Poached chicken with lemon & tarragon sauce

Poached chicken with lemon & tarragon sauce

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(7 ratings)

Prep: 30 mins Ready in 1¾ hrs, including poaching and resting

Easy

Serves 4
Poached chicken with lemon in a deliciously creamy tarragon sauce - serve simply with rice or potatoes

Nutrition and extra info

Nutrition: per serving

  • kcal689
  • fat42g
  • saturates19g
  • carbs3g
  • sugars0g
  • fibre0g
  • protein62g
  • salt1.35g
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Ingredients

  • 300ml dry white wine
  • 1 small fennel, sliced or 2 sticks celery, sliced
  • 1 large carrot, cut in sticks
    Carrot

    Carrot

    ka-rot

    The carrot, with its distinctive bright orange colour, is one of the most versatile root…

  • 2 sprigs each thyme, rosemary and tarragon

    Thyme

    This popular herb grows in Europe, especially the Mediterranean, and is a member of the mint…

  • 2 large bay leaf
  • about 100g/4oz smoked bacon pieces or rinds
  • ½ tsp whole black peppercorns
  • 1 tbsp bouillon powder or 2 stock cubes
  • 1 whole chicken, about 2kg/4lb 8 oz
    Chicken

    Chicken

    chik-en

    Chicken's many plus points - its versatility, as well as the ease and speed with which it…

  • 1 onion, quartered
    Onion

    Onion

    un-yun

    Onions are endlessly versatile and an essential ingredient in countless recipes. Native to Asia…

For the sauce

  • 2 egg yolk
  • 142ml pot double cream
  • handful fresh tarragon, chopped
    Tarragon

    Tarragon

    ta-ra-gon

    A popular and versatile herb, tarragon has an intense flavour that's a unique mix of sweet…

  • 1 tsp cornflour
  • juice of 1 lemon
    Lemon

    Lemon

    le-mon

    Oval in shape, with a pronouced bulge on one end, lemons are one of the most versatile fruits…

Method

  1. Put the wine, vegetables, herb sprigs, bay leaves, bacon, peppercorns and stock powder or cubes in a large pan. Bring to the boil, then simmer for 10 mins.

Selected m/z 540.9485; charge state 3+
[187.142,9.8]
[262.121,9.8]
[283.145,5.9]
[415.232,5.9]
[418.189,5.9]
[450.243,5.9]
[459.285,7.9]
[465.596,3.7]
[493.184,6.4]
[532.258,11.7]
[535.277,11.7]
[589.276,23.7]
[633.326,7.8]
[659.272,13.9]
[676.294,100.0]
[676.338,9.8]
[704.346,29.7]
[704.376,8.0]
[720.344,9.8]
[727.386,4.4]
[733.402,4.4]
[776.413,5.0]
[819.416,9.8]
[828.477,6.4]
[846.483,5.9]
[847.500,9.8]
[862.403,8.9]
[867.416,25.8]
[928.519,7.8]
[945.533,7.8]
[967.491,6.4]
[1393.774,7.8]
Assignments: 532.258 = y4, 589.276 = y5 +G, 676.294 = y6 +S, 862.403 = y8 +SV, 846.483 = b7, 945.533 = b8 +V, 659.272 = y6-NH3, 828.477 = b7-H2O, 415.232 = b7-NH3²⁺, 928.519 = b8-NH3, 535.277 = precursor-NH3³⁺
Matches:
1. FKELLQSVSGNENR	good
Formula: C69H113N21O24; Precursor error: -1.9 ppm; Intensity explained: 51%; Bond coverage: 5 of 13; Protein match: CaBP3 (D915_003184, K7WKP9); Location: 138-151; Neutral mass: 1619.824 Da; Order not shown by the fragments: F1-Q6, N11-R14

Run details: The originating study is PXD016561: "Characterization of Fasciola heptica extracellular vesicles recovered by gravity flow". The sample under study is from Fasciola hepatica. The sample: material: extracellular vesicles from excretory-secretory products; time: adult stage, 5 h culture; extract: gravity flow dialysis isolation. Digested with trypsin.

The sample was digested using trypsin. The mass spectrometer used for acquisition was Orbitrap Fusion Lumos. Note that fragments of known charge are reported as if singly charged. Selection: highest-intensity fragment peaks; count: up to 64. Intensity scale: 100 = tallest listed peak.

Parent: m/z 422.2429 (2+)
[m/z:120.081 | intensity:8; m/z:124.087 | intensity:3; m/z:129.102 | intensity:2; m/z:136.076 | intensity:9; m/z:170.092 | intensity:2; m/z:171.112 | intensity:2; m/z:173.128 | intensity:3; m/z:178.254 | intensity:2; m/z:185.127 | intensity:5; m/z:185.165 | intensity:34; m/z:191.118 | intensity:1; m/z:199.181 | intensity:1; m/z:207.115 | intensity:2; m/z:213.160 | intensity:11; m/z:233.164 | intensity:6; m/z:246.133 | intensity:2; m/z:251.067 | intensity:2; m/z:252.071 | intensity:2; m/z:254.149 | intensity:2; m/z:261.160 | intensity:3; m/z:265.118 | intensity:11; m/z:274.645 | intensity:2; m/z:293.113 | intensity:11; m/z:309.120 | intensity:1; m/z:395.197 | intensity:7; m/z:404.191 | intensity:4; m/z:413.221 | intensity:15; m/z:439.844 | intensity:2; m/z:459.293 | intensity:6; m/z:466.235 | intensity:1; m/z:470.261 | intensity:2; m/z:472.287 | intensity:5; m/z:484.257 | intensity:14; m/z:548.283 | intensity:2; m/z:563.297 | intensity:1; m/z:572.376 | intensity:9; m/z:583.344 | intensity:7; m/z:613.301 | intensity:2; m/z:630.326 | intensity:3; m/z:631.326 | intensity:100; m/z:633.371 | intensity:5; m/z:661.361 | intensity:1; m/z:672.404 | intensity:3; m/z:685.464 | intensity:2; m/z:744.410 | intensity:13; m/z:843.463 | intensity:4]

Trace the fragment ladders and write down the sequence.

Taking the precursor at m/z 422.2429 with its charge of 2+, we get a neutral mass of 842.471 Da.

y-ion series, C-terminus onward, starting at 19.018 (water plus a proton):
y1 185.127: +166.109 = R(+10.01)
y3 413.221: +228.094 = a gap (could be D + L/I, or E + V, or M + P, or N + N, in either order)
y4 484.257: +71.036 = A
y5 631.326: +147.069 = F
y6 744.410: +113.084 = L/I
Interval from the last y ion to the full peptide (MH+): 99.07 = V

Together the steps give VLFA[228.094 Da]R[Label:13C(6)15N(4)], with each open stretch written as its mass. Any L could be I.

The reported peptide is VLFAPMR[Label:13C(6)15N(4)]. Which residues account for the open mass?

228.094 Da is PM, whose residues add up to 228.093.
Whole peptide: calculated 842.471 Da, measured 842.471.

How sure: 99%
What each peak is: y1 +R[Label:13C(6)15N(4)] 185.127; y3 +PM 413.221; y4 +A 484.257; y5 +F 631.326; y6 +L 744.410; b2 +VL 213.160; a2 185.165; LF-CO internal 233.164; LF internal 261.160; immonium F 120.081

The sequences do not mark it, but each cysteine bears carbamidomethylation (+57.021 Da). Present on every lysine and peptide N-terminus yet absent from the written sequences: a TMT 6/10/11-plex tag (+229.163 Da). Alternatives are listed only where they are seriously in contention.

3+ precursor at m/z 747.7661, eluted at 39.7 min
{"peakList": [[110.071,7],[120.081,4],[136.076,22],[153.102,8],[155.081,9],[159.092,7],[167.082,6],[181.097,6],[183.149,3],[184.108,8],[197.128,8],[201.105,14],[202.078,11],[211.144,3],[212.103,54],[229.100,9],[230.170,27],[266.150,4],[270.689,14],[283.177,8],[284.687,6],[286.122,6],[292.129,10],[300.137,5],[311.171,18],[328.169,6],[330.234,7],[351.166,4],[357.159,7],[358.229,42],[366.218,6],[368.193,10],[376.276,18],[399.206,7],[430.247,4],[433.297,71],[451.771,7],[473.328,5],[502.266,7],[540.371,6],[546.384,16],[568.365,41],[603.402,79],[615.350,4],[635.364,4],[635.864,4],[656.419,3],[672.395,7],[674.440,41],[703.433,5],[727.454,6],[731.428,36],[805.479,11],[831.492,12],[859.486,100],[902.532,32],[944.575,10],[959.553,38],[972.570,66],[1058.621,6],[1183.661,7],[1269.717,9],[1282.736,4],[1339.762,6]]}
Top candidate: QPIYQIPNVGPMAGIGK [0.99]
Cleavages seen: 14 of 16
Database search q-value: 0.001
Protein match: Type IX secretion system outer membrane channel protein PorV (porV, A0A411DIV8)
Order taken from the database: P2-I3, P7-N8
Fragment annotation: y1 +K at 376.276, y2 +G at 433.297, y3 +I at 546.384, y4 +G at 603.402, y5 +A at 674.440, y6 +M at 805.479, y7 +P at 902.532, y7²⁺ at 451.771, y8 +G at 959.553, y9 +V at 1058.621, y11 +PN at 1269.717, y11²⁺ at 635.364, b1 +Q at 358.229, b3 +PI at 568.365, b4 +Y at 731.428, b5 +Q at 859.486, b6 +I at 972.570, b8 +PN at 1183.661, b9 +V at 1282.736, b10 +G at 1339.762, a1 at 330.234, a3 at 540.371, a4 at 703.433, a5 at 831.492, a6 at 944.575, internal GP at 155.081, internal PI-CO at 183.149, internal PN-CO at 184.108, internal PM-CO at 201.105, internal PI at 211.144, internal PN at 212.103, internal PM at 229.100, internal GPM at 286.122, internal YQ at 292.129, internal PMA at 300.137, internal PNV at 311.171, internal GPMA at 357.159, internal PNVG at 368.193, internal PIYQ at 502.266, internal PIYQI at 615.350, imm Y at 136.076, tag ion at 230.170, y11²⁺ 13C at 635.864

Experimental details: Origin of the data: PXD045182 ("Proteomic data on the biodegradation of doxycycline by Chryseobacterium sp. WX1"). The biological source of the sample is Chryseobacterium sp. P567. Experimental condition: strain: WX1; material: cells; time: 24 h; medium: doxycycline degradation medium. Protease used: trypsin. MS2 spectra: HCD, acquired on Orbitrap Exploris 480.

2. Remove any excess fat from the chicken and push it into the liquor.

  3. Return the liquor to the boil, then turn heat down. Cover and cook for 11⁄4 hrs until chicken legs feel tender when pierced. Remove from heat, stand for 15 mins, then lift onto a plate. Strain the liquor into a bowl and pour 500ml into a pan. Boil to reduce by half.

  4. Pull and cut the bird into neat portions, discarding skin, wing tips and backbone. Put on a plate and cover.

  5. Beat together the yolks, cream and tarragon in a jug. Ladle in a quarter of the liquor, mix, then pour back into the stock and turn the heat down. Mix the cornflour with a little water and add. With a wooden spoon, stir for 3-5 mins until it begins to thicken.6 Remove from the heat, then stir in lemon juice to taste. Pour some sauce over the chicken and put the rest in a jug. Serve with boiled long grain rice.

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Comments (13)

Sarah34's picture

Did anyone use chicken broth instead of bouillon cubes and if so how much broth did you use?

philocrates's picture

Just trying this recipe and having the same confusion about liquids however I added enough water to mix with the bouillon powder and it has poached well. I am now trying to understand the amount of liquid needed for the sauce. Is it the 500ml that is taken out and reduced by half that is then used for the sauce - discarding the rest?